What does it take to have an always-on organization? How can data be available when needed, regardless of any outages or downtime that may befall a data center? One may think that having expensive technology to assure redundancy—such as a secondary data center—means that everything will always be there when an adverse event strikes. However, while an impressive array of technology exists to deliver data on a real-time, continuous basis, even those organizations with multiple redundancies built into their systems and networks still face challenges keeping up.
A new survey of 331 data managers and professionals, conducted by Unisphere Research, a division of Information Today, Inc., finds that traditional, hardware-centric approaches to the challenge don’t necessarily deliver seamless availability. The survey was conducted among members of the Independent Oracle Users Group (IOUG) and sponsored by EMC. Respondents came from organizations of all sizes and across various industries. At least 43% of respondents indicate that the majority of their enterprise data currently needs to have high availability.
In the past year, unplanned downtime has cost businesses in terms of lost productivity and a loss in customer confidence. On average, businesses forfeit 1 business day per year to downtime. One in seven also report severe data losses.
These incidents, no matter how minor, carry a high cost. The costs are real to the business and can be felt almost immediately. Loss of employee productivity—because of interrupted work, or needing to wait while systems get back up and running—is the leading effect. A majority of enterprises (54%) say they have suffered productivity losses as a result of downtime. There is also an impact on the way customers perceive businesses as well. One-third of respondents say that their organizations suffered a loss of customer confidence and loyalty in the past year when their systems went down. Fully 28% report direct loss of revenues, and a similar percentage of respondents note that innovation suffered, as downtime cut into product or service development.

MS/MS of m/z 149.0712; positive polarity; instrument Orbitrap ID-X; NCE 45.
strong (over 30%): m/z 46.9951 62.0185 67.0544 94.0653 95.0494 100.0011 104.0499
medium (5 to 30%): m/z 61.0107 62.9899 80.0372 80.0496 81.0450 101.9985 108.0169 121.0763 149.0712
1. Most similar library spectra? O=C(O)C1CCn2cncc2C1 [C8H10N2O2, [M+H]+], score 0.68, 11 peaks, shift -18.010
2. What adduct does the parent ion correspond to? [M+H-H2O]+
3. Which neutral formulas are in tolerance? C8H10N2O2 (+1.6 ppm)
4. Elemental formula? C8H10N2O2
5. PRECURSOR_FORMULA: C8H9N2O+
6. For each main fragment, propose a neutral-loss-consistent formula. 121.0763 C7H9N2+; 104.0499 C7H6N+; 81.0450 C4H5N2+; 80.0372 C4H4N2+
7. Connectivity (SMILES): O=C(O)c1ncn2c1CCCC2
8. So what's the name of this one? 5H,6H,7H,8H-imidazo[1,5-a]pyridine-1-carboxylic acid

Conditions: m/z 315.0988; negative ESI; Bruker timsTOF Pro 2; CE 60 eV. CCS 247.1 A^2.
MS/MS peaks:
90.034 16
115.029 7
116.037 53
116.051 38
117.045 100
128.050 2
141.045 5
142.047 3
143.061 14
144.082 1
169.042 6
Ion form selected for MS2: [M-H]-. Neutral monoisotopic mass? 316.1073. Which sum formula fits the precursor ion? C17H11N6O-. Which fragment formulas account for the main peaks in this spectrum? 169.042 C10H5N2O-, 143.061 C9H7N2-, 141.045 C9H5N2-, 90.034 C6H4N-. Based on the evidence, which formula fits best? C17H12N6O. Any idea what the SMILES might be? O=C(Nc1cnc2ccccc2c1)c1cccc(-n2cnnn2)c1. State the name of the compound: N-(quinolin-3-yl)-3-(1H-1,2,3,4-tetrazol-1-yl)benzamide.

Business Impact of Data Loss/Downtime Over Past 12 Months
Loss of employee productivity - 54%
Loss of customer confidence/loyalty -33%
Loss of revenue - 28%
Delay in product/service development - 28%
Delay in getting products/services to market - 14%
?Loss of customers - 10%
Loss of a new business opportunity - 10%
There have been no business consequences - 16%
The survey finds that multiple data centers are the rule among most enterprises —most have one or two data centers, while 30% have three or more. Most are configured to be on hot standby, and handle multiple database types. Other leading availability approaches include maintenance of standby servers on a remote site, snapshots, and storage virtualization. Interestingly, 40% of enterprises still rely on tape backup and tapes sent offsite.
Availability Solutions and Strategies
Standby servers on a remote site - 46%
Snapshots - 46%
Storage virtualization - 46%
Asynchronous replication - 40%
Tape backup and tapes sent offsite - 40%
Cloning - 35%
Backup appliance - 35%
Synchronous replication - 34%
Virtual servers with restart capabilities - 32% (including cloud)
Replication of both applications and data - 31% (such as virtual machine images)
But this may not be enough. One-third of respondents report low levels of satisfaction with their current enterprise data availability strategies. Businesses are seeking more uptime from service-level agreements, but IT departments are struggling to provide it.
More than three in five data managers are not fully confident they can meet these SLAs in the event of a system disruption, according to the survey. And, 28% of respondents report that, at best, they are only “sometimes” meeting their agreed-upon SLAs for downtime. This is even more problematic when multiple data centers are involved, with more moving parts that could go down.
Confidence in the ability to meet downtime SLAs doesn’t necessarily increase with the number of data centers deployed. Among respondents in multiple data center environments, only 36% express extreme confidence—compared to 42% of respondents with only one data center.
Data availability is an area in need of rethinking. While these approaches are functioning and working, the survey finds they are not inspiring a great deal of confidence among data managers and professionals. The leading roadblock to data availability, cited by 60% of respondents, is organizational support. Still, a majority state their preferred action to address data availability issues during the past 3 years has been to purchase or upgrade their systems and hardware.
Many respondents are turning to cloud and virtualization. Close to half recognize the need to increase the flexibility of movement of data across environments and have made the move to data virtualization. About 25% of respondents also indicate that they are adopting cloud services as an approach to ensuring the availability of their data. Private or hybrid clouds are the most likely forms of data protection cloud services to be leveraged within the next 12 months, the survey finds. Close to one-third report using these environments. In addition, close to half of respondents, 45%, report they have virtualized their Oracle environments.